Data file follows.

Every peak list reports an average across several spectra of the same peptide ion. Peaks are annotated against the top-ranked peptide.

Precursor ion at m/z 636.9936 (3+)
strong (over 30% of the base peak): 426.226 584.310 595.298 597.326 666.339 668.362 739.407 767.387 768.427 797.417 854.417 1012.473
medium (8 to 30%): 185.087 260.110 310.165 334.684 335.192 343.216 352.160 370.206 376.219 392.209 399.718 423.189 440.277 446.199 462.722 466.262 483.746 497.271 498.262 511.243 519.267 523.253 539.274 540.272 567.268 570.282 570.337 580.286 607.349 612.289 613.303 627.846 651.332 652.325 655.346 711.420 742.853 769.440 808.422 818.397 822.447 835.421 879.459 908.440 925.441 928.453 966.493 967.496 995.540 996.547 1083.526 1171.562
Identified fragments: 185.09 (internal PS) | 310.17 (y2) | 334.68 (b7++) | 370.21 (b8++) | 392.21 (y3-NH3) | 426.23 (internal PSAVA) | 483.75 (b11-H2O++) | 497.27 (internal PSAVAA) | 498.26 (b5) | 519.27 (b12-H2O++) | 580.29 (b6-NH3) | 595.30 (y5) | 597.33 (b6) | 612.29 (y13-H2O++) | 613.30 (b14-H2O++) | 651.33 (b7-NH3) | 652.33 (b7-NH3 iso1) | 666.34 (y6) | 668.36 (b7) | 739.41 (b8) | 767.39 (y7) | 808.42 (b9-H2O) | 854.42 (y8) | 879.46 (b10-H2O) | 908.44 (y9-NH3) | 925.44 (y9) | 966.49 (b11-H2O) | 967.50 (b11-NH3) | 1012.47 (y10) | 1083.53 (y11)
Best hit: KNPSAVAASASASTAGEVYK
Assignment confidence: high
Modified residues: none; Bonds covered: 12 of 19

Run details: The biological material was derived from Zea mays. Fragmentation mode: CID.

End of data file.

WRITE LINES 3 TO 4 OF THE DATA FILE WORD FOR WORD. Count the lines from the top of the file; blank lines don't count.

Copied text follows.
strong (over 30% of the base peak): 426.226 584.310 595.298 597.326 666.339 668.362 739.407 767.387 768.427 797.417 854.417 1012.473
medium (8 to 30%): 185.087 260.110 310.165 334.684 335.192 343.216 352.160 370.206 376.219 392.209 399.718 423.189 440.277 446.199 462.722 466.262 483.746 497.271 498.262 511.243 519.267 523.253 539.274 540.272 567.268 570.282 570.337 580.286 607.349 612.289 613.303 627.846 651.332 652.325 655.346 711.420 742.853 769.440 808.422 818.397 822.447 835.421 879.459 908.440 925.441 928.453 966.493 967.496 995.540 996.547 1083.526 1171.562